Pound Rises Most in Four Weeks After Retail Sales; Gilts Advance
The pound strengthened the most in four weeks against the dollar after a government report showed U.K. retail sales rose more in September than analysts forecast.
Sterling advanced versus all of its 16 major peers as the data added to signs Britain’s economy is gathering momentum. The pound also gained versus the euro. U.K. 10-year government bonds rose, with yields falling the most in more than three weeks, as investors bet disruption from the U.S. debt-ceiling debate will prompt the Federal Reserve to maintain asset purchases. The U.K. sold 4.75 billion pounds ($7.68 billion) of five-year gilts.
“There’s a lot of bullish sentiment towards the pound,” said Kathleen Brooks, European research director at Forex.com in London. “It’s being driven by a weak tone in the dollar combined with the U.K. data. We could retest the high from early October at $1.6260.”
The pound advanced 1.4 percent to $1.6168 at 4:30 p.m. London time, the biggest gain since Sept. 18. Sterling strengthened 0.4 percent to 84.55 pence per euro. It depreciated to 85.10 pence on Oct. 11, the weakest since Sept. 2.
“Conceivably it could be 2014,” he was reported as saying. “But it would have to be in a world where you had quite strong growth, perhaps stronger than you have got now, and a recovery in productivity weaker than I would expect.”
Retail sales including fuel rose 0.6 percent from August, when they declined 0.8 percent, the Office for National Statistics said. The median forecast of 21 economists in a Bloomberg News survey was for a gain of 0.4 percent.
U.S. President Barack Obama just after midnight signed into law a measure ending the 16-day government shutdown and extending the nation’s borrowing authority until early next year. BlackRock Inc. (BLK) and Pacific Investment Management Co. said the Fed will postpone tapering bond purchases as a result of the debt-ceiling debate.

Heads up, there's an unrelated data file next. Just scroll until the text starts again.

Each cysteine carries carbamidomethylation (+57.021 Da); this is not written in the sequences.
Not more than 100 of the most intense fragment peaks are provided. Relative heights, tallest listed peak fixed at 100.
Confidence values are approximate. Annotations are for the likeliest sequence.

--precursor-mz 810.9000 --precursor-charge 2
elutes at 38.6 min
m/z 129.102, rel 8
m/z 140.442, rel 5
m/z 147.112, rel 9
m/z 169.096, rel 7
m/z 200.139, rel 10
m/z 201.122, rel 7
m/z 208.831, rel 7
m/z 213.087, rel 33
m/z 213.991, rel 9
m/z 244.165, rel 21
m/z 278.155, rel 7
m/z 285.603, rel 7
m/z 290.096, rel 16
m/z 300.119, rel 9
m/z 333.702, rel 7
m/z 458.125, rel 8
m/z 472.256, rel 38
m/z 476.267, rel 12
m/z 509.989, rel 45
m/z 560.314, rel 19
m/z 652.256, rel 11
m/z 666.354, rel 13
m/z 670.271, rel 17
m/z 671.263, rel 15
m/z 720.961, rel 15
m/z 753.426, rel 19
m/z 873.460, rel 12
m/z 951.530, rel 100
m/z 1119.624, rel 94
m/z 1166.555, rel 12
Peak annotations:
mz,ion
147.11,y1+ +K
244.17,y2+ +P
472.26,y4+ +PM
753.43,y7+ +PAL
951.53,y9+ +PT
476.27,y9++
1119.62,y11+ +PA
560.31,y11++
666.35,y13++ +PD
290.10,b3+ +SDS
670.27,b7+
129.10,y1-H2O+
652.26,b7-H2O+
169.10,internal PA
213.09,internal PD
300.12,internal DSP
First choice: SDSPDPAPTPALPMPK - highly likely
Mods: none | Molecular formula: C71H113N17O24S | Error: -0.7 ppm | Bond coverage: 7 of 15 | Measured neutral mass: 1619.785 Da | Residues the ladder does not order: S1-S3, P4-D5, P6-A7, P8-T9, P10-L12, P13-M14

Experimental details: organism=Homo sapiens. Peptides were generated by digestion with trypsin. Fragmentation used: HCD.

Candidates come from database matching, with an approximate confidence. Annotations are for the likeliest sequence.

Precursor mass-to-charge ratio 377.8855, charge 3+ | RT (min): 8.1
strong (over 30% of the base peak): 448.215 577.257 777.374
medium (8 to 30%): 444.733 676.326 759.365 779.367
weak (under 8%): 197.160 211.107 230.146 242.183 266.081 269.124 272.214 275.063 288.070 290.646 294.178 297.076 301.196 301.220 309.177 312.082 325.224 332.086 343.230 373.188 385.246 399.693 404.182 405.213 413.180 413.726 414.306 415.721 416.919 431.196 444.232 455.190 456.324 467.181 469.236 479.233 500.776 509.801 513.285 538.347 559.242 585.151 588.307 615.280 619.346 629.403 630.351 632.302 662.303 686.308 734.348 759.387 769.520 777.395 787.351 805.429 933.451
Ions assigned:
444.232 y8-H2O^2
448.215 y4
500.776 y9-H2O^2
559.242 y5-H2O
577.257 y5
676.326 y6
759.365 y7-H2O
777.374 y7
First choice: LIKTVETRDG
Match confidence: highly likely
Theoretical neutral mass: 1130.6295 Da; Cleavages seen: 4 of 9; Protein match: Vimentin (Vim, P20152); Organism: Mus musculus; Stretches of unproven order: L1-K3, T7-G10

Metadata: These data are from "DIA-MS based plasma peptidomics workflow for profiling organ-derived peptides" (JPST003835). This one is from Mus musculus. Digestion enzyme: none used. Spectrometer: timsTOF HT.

“With the dollar element now more negative, we could get another move higher” for the pound, said Derek Halpenny, European head of global-markets research at Bank of Tokyo-Mitsubishi UFJ Ltd in London. “We’re in a very short-term window without U.S. fiscal uncertainty. March is perhaps the earliest the Fed will feel comfortable about going,” he said, referring to a withdrawal of asset purchases.
Three-month option prices show traders are becoming less bearish on the pound versus the dollar.
The premium for options granting the right to sell sterling versus those granting the right to buy narrowed to the least since January. The three-month 25-delta risk reversal was at minus 0.54 percentage point, a level not seen since Jan. 8.
Sterling appreciated 5.5 percent in the past six months, the best performer among 10 developed-nation currencies tracked by Bloomberg Correlation-Weighted Indexes. The euro strengthened 4.1 percent, while the dollar weakened 1.3 percent.
The benchmark 10-year gilt yield dropped nine basis points, or 0.09 percentage point, to 2.74 percent. That’s the biggest drop since Sept. 24. The 2.25 percent bond maturing in September 2023 climbed 0.745, or 7.45 pounds per 1,000-pound face amount, to 95.745.
The Debt Management Office sold the five-year securities at an average yield of 1.583 percent, compared with 1.652 percent at the previous auction on Sept. 19. Investors bid for 1.64 times the amount on offer, versus 1.59 last month.
U.K. government bonds handed investors a loss of 3.7 percent this year through yesterday, according to Bloomberg World Bond Indexes. Treasuries dropped 2.5 percent and German securities declined 2.4 percent.
To contact the reporter on this story: Neal Armstrong in London at firstname.lastname@example.org